While in Stillwater, a trip to the original Hideaway Pizza or a stop for cheese fries at Eskimo Joe’s is always in order! Other favorite attractions for grandparents and grandkids to enjoy together are the National Wrestling Hall of Fame (405 W Hall of Fame, Stillwater; and Lost Creek Safari (1200 W 8th St;, an exotic animal park.

Chickasaw National Recreation Area

Another outdoor Oklahoma oasis perfect for multiple generations is the Chickasaw National Recreation Area, located 90 minutes south of the metro. Grandparents may recall the park’s original name was Platt National Park with the distinction of being the seventh national park in the United States. In the 1970s the park merged with the Arbuckle Recreation Area, adopting its current name.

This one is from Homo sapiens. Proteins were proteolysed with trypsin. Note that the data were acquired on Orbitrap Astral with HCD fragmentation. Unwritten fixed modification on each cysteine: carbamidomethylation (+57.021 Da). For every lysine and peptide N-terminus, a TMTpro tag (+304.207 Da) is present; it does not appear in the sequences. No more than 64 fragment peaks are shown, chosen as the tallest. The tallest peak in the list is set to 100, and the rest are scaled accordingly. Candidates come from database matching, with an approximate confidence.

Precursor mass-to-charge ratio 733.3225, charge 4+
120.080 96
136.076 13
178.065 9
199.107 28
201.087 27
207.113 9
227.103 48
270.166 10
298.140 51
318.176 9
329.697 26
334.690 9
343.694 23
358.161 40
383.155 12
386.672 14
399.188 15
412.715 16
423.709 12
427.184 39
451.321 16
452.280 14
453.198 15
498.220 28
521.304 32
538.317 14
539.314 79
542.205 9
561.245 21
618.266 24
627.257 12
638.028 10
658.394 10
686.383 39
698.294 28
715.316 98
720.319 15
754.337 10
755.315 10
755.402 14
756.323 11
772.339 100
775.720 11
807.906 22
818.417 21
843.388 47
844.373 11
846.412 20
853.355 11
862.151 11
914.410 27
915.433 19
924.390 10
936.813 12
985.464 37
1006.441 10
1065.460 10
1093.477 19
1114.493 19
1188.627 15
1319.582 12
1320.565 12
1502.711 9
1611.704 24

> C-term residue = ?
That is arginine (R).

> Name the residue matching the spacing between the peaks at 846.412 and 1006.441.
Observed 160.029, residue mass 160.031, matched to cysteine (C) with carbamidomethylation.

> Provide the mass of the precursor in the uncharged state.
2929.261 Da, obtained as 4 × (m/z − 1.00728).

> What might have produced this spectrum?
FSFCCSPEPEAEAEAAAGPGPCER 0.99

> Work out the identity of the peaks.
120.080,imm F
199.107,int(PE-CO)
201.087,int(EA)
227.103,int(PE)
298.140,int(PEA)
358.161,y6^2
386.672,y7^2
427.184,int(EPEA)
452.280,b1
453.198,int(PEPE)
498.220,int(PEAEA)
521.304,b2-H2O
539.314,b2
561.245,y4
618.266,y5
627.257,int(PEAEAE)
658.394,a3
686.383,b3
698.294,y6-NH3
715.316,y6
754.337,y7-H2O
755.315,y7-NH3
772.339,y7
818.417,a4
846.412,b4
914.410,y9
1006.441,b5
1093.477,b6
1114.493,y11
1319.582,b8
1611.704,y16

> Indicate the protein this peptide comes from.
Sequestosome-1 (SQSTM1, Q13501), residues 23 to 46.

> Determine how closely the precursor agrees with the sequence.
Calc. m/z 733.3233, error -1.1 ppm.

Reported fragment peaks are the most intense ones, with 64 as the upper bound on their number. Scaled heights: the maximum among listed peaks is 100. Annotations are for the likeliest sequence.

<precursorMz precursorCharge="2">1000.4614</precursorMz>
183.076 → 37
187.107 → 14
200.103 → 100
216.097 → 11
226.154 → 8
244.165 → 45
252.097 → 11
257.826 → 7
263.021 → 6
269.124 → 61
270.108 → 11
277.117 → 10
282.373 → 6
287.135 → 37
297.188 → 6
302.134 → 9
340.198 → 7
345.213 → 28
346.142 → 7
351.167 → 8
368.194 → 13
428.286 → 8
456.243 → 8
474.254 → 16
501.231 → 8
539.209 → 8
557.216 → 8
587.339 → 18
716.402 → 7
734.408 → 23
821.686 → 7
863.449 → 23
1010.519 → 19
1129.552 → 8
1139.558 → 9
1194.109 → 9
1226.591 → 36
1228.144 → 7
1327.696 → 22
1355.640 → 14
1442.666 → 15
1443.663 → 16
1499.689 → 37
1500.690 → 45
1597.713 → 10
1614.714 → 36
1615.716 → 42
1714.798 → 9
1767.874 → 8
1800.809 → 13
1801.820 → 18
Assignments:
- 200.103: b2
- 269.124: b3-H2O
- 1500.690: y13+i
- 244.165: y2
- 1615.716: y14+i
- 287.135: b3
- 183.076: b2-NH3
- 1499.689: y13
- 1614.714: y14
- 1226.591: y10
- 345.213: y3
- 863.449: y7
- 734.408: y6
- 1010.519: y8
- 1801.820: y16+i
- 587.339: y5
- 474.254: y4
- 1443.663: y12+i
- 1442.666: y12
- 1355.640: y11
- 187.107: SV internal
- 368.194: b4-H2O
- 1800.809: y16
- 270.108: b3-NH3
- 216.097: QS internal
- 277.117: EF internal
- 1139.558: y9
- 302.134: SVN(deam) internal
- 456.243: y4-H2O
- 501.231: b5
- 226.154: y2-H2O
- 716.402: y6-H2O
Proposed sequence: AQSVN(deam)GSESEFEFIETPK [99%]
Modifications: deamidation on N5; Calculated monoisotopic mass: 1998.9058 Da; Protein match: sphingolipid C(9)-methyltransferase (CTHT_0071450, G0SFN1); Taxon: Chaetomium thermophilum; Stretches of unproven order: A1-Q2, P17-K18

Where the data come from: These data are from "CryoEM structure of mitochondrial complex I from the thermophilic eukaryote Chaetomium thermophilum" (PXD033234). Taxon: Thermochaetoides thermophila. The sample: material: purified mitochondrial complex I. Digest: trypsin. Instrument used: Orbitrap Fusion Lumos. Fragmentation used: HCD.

The area is an ecotone, or meeting place of two different ecosystems. The eastern deciduous forest and the mixed-grass prairie overlap, providing diversity for hikers and nature lovers. The hiking trails vary from very easy to moderate so visitors can choose their level of adventure. Don’t miss the easy 1.2 mile round-trip trail to Little Niagara, with the reward of a beautiful waterfall view. If the weather is hot, a swim here or in Antelope or Buffalo Springs nearby adds even more fun to the trip.

Stop by the Travertine Nature Center to learn more about the diversity of plant and animal life in the park, examine exhibits and meet live reptiles, amphibians and birds of prey. Ranger-led programs are presented daily during the summer, and those interested in the Junior Ranger Program can pick up information there. Designed for kids of all ages to learn about the park through games, activities and puzzles, the program requires attending a ranger-led program, hiking a park trail and completing activity pages.